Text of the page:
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Int Heart J. 2013;54(5):273-8.

Is visceral fat really a coronary risk factor? A multi-detector computed tomography study.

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Wakayama-Minami Radiology Clinic.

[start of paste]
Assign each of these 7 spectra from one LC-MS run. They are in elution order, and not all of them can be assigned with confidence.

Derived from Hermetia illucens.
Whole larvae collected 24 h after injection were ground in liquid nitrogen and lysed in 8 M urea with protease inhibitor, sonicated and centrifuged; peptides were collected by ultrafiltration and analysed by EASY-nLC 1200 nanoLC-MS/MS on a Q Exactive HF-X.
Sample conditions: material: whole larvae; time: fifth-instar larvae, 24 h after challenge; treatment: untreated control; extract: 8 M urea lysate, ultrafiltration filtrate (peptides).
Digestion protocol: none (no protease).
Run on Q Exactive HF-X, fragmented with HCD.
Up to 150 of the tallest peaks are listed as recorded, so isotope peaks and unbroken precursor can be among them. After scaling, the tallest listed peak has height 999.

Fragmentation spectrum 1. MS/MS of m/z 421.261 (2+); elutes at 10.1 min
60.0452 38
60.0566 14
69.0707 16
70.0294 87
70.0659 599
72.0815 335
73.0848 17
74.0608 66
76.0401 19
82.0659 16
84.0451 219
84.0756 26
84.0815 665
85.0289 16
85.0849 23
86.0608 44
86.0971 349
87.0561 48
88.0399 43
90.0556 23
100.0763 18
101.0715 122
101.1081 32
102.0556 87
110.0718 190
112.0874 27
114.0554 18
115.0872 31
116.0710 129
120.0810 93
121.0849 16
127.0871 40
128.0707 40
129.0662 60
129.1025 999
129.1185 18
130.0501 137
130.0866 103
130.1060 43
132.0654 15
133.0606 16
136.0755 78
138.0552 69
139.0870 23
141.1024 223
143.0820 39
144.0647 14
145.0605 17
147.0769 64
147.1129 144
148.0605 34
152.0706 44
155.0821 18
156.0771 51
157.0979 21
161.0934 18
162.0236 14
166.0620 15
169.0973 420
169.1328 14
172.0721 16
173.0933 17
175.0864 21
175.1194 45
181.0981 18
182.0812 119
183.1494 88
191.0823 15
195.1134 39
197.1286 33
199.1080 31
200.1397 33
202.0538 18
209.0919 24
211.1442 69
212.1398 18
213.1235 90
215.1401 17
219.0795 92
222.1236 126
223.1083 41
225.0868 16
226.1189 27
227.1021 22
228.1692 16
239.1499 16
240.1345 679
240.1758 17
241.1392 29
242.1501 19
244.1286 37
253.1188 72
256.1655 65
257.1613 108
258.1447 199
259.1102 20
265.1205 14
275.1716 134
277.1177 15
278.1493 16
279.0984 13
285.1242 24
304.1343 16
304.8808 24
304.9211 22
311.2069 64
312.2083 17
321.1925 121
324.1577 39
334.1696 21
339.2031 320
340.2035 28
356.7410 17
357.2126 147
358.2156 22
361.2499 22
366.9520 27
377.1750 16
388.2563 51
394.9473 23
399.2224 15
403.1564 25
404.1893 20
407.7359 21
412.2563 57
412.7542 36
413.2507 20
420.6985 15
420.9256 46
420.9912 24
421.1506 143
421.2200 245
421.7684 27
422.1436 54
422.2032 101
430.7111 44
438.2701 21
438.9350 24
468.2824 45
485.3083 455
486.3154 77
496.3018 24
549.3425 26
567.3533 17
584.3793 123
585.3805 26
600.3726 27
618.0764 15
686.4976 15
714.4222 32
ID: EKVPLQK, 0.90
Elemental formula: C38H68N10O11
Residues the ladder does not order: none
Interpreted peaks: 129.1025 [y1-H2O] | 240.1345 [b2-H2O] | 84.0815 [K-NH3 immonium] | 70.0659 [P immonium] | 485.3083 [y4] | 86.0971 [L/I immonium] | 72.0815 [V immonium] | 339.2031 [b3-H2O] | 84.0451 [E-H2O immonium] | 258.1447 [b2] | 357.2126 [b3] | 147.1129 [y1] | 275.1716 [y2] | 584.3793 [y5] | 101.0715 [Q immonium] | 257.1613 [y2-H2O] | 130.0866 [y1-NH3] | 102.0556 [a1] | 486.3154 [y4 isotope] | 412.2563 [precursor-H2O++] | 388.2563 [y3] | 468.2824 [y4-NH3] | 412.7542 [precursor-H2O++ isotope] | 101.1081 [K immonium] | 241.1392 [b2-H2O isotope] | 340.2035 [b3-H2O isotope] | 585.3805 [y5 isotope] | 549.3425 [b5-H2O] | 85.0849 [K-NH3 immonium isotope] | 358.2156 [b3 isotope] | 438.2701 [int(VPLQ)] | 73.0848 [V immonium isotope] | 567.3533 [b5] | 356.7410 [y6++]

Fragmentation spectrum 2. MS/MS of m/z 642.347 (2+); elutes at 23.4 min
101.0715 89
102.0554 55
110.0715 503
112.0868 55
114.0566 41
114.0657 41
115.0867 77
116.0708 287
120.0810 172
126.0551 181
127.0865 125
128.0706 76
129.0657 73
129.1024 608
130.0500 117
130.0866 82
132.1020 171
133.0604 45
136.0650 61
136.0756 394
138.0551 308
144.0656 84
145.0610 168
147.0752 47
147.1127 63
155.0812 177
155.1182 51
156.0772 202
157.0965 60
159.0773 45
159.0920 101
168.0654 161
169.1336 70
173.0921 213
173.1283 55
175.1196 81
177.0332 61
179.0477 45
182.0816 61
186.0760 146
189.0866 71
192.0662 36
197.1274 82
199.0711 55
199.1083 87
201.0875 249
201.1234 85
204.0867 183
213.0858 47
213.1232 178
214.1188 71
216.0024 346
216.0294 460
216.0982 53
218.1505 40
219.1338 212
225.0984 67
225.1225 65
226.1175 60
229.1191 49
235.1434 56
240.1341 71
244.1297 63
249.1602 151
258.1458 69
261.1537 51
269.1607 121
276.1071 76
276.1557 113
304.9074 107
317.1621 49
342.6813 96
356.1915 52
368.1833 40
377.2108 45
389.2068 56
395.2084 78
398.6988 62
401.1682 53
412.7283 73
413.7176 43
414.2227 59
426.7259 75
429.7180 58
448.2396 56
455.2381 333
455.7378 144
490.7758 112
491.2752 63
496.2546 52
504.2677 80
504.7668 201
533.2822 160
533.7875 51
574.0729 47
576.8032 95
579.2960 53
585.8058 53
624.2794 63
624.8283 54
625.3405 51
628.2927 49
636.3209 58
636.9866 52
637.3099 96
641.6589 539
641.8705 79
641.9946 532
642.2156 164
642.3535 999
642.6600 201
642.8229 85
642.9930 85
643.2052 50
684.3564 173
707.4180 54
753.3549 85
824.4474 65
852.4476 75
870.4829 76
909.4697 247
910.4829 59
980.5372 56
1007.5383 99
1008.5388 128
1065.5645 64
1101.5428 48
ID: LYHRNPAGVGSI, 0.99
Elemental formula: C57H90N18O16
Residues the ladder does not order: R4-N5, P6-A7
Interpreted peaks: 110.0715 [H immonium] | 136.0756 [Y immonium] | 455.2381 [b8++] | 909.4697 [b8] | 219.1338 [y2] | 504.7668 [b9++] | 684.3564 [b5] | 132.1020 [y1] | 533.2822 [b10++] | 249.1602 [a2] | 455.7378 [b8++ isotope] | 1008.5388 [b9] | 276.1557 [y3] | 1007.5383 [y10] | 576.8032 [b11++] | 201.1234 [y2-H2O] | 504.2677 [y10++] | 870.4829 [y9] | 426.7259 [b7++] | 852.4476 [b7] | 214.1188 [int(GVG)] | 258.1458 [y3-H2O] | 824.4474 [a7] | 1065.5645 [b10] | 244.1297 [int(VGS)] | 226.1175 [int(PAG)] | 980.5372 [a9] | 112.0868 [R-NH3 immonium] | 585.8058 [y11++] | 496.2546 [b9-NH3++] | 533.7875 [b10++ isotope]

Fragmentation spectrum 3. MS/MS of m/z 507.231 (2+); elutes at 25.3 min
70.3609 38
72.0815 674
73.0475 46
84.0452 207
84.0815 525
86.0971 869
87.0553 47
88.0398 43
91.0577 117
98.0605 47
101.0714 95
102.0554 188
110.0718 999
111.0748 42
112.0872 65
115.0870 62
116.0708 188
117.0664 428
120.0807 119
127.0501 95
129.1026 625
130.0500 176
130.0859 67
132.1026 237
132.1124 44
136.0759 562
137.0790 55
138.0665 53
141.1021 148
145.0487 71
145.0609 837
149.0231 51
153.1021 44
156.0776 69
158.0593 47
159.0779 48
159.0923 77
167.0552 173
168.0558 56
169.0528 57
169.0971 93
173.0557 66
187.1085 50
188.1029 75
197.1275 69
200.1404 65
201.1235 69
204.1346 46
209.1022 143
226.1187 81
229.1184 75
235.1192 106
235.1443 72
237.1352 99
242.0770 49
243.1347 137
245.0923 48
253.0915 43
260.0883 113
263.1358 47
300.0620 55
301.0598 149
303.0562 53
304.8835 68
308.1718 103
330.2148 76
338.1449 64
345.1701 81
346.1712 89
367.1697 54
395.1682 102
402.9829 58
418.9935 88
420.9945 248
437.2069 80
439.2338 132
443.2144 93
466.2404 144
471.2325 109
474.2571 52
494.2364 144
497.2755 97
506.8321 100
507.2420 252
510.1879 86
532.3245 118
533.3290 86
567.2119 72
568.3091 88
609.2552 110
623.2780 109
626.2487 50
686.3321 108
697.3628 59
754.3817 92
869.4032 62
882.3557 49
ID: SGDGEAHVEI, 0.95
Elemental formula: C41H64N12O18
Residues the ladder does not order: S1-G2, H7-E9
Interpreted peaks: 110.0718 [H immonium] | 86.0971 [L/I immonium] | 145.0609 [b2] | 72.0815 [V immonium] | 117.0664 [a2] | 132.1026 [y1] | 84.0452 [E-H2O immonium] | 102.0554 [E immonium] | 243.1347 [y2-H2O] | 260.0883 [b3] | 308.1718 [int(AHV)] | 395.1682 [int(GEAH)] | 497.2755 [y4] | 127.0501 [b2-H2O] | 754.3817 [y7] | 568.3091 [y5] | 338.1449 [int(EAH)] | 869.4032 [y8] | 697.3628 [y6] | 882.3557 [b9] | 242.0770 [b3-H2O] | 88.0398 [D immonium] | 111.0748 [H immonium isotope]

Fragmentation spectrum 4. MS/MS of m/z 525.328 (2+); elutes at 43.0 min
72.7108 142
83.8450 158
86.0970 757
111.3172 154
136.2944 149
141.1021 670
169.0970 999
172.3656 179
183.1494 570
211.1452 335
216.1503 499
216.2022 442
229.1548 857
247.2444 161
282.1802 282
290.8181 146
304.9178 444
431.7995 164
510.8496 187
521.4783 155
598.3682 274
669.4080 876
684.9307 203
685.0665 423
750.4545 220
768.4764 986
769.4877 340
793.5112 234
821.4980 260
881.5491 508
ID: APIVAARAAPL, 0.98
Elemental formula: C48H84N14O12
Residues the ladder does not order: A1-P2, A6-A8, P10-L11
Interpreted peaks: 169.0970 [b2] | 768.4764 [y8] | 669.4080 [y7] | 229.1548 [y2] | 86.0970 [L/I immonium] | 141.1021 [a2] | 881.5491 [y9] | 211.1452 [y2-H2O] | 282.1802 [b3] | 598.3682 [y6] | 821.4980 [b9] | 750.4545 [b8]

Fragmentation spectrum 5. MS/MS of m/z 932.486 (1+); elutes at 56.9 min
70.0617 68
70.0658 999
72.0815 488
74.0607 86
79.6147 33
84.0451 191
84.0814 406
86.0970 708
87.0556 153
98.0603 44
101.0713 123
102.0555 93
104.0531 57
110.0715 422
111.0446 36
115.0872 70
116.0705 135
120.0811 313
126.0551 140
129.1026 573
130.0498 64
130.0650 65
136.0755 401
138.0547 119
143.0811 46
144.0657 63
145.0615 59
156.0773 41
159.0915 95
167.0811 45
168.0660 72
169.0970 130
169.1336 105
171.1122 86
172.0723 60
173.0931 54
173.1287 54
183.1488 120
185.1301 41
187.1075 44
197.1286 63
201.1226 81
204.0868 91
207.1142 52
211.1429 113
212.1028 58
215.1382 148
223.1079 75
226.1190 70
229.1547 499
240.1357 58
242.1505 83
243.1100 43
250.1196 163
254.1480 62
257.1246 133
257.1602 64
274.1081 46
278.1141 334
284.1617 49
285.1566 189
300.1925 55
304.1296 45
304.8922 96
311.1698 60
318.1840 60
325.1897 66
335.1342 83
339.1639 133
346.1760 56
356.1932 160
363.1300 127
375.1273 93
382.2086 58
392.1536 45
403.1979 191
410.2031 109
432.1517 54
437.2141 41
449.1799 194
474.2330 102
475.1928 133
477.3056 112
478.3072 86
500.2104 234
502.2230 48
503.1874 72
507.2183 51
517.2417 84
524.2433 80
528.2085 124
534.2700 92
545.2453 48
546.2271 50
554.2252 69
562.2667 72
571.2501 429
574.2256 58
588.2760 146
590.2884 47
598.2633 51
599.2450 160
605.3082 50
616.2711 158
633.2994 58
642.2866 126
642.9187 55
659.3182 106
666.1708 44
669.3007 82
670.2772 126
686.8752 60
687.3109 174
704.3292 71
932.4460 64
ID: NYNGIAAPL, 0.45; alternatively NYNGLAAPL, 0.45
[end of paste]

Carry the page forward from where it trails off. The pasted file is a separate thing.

Metabolic syndrome (MS) is currently considered to be a risk factor for arteriosclerotic disease. The accumulation of visceral fat leads to arteriosclerotic disease after other risk factors have developed and either direct or mutual effects occur. The aim of this study was to verify whether visceral fat serves as an independent coronary risk factor. A total of 3157 patients who had undergone multi-detector computed tomography (MDCT) were analyzed via computed tomographic angiography and the measurement of their visceral fat area. Coronary arteries with > 70% stenosis were considered to be significant. The visceral fat area was measured at the umbilical level, and an area of 100 cm2 or more was defined as visceral obesity. Coronary risk factors (ie, hypertension, dyslipidemia, diabetes mellitus, family history, and smoking) were obtained from the patient medical records. The patients were divided into two groups: a visceral obesity group, 1130 patients (137.0 ± 31.1 cm2) and a nonvisceral obesity group, 2027 patients (57.3 ± 25.8 cm2). A significant difference in the incidence of coronary stenosis between the two groups was observed. According to multivariable analysis, the factors affecting coronary stenosis were age, gender, dyslipidemia, diabetes mellitus, and the ratio of visceral to subcutaneous fat. Visceral obesity was not found to be an independent coronary risk factor. Visceral obesity demonstrated the predominant presence of coronary risk factors.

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